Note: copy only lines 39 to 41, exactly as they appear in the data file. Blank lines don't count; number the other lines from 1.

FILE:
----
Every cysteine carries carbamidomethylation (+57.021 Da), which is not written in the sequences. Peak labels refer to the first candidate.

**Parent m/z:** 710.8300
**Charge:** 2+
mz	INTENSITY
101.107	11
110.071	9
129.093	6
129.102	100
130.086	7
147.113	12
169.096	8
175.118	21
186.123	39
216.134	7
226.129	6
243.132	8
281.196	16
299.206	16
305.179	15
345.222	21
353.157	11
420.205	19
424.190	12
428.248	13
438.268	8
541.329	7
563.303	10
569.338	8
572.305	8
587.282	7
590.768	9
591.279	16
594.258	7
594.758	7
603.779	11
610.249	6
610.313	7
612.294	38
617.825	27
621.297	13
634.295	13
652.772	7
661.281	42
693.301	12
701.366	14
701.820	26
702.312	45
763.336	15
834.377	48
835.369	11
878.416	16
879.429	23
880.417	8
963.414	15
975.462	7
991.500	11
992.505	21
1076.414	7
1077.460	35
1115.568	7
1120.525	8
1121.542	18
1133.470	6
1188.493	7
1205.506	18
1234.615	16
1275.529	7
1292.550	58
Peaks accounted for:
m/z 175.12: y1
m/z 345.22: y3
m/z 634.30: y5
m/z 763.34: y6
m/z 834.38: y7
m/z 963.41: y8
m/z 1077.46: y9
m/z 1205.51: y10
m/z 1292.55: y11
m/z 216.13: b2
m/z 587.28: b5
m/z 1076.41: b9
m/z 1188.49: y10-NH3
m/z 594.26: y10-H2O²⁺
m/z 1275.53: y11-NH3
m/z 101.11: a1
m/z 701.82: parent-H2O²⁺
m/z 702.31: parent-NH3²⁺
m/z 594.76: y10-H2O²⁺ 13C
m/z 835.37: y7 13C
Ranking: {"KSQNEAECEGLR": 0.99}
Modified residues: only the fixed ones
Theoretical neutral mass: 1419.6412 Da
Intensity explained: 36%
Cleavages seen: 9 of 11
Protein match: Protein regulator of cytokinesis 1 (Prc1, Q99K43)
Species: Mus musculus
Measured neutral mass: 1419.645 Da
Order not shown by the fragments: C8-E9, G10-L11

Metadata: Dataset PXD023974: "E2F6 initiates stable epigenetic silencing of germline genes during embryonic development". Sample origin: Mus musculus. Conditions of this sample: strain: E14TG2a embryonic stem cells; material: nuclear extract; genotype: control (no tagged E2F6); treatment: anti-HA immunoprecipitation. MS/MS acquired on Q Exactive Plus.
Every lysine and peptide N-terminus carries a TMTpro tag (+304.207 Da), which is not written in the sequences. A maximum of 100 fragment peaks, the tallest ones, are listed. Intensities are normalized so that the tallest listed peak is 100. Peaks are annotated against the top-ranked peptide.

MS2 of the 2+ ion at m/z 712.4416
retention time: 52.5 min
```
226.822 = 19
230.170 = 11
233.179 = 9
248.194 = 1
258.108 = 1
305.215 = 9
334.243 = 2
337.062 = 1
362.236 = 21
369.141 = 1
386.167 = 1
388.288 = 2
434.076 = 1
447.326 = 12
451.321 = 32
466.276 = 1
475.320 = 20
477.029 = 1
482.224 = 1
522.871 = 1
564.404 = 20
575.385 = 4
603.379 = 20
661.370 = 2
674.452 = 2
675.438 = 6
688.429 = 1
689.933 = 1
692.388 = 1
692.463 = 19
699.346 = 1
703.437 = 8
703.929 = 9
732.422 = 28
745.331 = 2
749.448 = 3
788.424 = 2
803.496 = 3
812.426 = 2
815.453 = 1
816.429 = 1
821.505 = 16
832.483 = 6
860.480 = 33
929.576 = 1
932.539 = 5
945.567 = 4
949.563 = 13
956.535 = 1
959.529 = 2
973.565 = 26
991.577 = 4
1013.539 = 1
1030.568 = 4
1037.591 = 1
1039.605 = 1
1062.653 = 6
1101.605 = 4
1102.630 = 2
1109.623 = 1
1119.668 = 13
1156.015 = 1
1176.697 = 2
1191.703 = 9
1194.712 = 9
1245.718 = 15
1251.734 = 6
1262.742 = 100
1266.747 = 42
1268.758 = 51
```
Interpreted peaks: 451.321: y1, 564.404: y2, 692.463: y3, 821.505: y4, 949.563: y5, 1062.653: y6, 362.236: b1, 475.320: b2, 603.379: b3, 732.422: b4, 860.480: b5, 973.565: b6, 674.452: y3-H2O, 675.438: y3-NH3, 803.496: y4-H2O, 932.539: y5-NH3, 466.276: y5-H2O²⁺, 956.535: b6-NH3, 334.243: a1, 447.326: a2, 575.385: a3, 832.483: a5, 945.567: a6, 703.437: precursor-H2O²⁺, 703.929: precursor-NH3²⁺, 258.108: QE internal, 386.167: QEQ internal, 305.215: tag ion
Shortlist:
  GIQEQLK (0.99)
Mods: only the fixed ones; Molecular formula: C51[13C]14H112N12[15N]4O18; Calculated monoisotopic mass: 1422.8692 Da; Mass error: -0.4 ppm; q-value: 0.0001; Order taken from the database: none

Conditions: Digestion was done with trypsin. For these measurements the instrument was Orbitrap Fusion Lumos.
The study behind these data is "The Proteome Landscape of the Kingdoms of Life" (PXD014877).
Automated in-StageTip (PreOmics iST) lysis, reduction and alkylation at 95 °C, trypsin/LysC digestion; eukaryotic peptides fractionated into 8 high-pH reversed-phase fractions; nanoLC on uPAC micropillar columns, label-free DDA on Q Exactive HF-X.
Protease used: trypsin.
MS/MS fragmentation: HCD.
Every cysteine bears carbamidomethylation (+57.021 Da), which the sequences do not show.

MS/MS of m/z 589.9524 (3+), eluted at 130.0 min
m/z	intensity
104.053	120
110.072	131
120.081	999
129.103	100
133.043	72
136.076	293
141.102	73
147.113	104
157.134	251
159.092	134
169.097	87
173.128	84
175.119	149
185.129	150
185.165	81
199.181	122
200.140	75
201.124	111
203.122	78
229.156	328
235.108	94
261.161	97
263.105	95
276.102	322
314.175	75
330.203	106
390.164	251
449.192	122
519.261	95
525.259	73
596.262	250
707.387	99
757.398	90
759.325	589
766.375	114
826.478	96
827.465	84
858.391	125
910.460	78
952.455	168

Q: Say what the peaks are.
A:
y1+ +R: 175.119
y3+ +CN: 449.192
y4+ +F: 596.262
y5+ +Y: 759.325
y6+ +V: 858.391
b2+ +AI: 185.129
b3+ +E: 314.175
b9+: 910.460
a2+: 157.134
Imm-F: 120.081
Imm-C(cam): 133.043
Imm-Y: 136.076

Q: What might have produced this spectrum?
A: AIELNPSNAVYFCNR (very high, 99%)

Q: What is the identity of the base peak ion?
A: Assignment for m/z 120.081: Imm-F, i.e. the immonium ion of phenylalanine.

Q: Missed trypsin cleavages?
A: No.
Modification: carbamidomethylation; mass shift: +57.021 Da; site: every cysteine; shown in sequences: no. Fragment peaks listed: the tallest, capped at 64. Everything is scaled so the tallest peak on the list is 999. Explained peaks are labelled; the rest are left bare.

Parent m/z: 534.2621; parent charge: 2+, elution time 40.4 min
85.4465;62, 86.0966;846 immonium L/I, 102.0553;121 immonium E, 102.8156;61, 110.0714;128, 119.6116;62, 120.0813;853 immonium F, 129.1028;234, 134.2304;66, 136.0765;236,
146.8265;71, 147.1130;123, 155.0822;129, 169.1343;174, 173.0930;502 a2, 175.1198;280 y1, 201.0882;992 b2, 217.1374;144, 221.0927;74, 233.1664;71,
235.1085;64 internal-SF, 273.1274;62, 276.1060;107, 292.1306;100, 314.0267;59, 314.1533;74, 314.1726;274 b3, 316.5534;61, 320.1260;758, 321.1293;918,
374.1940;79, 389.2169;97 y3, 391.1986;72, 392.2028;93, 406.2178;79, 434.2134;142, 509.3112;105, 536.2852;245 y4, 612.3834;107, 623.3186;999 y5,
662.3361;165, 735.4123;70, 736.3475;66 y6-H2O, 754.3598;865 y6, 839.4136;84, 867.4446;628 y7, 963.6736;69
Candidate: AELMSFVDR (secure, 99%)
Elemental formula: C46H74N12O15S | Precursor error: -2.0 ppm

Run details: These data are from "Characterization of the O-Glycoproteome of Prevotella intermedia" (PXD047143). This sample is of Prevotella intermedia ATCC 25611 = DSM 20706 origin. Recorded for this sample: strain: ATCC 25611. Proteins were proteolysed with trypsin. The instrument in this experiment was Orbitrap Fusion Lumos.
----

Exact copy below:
617.825	27
621.297	13
634.295	13